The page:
England's medal ceremony following second place finish in the 2023 FIFA Women's World Cup

The Lionesses had energy to start and Lauren Hemp sent a rocket that hit the crossbar in the 16th minute. After that, Spain gained momentum and dictated the tempo. England's plan of pressing high backfired – Spain pulled the Lionesses out of position and Wiegman's team found itself in too many 1-on-1 matchups defensively and couldn't push up quick enough in the attack.

The decisive moment came in the 29th minute when Bronze lost the ball in the midfield. Teresa Abelleira quickly took advantage and hit Mariona Caldentey on a diagonal cross, who found captain Olga Carmona streaking down the left wing. Carmona got in behind England defender Jess Carter and sent a left-footed strike whizzing into the bottom right corner of the net, just past a diving Earps.

Wiegman made a major tactical decision at halftime, shifting to a 4-3-3 formation with four defenders on the back line. She subbed on Lauren James (who was back from a two-game suspension after being issued a red card in the round of 16) and Chloe Kelly, who are ruthless in front of goal, but still no one could score.

"I thought we were much stronger and looked more threatening [in the second half]," forward Beth England said. "But ultimately we just couldn't get it in the back of the net."

'It's a proud moment' - England's Millie Bright after loss to Spain in World Cup Final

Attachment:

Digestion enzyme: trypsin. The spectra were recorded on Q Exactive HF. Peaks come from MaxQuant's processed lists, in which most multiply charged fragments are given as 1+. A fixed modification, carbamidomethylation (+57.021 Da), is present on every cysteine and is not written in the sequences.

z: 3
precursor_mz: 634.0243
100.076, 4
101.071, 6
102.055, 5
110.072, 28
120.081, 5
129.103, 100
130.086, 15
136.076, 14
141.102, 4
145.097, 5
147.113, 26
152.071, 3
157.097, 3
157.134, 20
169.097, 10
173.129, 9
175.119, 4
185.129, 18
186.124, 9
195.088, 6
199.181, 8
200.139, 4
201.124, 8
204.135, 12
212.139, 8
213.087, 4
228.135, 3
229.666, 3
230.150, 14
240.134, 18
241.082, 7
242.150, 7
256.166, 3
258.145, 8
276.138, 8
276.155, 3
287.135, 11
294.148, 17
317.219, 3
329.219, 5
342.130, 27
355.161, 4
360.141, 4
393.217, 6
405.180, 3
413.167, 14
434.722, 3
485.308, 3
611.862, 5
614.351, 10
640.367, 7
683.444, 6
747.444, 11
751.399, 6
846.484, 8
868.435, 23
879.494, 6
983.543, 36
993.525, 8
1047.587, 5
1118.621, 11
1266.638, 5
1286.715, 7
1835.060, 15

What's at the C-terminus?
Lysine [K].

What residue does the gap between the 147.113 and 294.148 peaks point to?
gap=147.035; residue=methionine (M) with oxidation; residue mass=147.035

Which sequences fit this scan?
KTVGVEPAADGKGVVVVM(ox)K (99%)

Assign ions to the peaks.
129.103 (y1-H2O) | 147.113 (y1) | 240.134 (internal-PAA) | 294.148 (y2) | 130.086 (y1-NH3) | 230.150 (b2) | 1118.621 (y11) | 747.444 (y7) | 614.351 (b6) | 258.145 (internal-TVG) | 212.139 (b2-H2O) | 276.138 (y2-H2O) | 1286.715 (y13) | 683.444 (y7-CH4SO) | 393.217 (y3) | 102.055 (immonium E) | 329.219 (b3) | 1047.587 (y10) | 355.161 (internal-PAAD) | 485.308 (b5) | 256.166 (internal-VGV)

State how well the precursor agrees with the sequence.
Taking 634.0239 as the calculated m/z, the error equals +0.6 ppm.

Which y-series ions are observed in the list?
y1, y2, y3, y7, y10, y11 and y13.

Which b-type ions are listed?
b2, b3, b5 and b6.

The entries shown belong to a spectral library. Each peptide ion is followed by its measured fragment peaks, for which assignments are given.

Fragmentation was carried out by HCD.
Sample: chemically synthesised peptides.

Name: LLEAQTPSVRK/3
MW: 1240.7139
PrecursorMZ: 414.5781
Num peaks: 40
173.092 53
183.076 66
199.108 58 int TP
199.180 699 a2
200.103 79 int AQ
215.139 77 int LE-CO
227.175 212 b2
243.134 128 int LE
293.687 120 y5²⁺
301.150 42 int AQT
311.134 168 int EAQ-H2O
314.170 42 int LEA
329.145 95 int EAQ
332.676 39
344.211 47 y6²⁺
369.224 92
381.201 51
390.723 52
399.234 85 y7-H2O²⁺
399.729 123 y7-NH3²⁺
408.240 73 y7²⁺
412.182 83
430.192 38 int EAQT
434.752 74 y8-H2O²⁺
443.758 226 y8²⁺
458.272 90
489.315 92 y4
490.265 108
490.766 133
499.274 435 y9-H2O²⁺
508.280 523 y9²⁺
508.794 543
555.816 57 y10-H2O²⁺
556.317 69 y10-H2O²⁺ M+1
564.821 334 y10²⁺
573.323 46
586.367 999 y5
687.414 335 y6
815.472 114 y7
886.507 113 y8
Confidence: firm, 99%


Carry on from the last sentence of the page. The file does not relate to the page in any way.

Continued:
"They had a very good tournament and, yeah, to be really honest, I think they deserved this," Wiegman said of Spain.

There was a bit of revenge in Spain's triumph, as England won this matchup in the Euro quarterfinal a year ago. La Roja scored first in that game, too, before losing 2-1. The Lionesses went on to become European champions.

Winning that tournament gave England a ton of confidence heading into this summer's World Cup. Plus, Wiegman had been in this situation before, taking the Netherlands to the final four years ago where it lost to the United States.

"Gutted, devastated," Stanway said. "The way we played in the first half was not the England standard and then in the second half, I thought we were there. We were just unlucky not to get something."

After the final whistle blew – and before England was forced to painfully witness Spain's joyful celebration – Wiegman gathered her team in a huddle on the field. She told them to be proud of what they accomplished – they were leaving a legacy back home. But she also acknowledged this feeling of disappointment will take time to process and that was OK.

Players were too heartbroken and shocked in the immediate aftermath to remember what their coach said, though eventually those words will be processed.

Until then, "I think we gave everything," England said.

"We couldn't have given any more," Bright said.

Spain vs. England Highlights | 2023 FIFA Women's World Cup Final

Laken Litman covers college football, college basketball and soccer for FOX Sports. She previously wrote for Sports Illustrated, USA Today and The Indianapolis Star. She is the author of "Strong Like a Woman," published in spring 2022 to mark the 50th anniversary of Title IX. Follow her on Twitter @LakenLitman.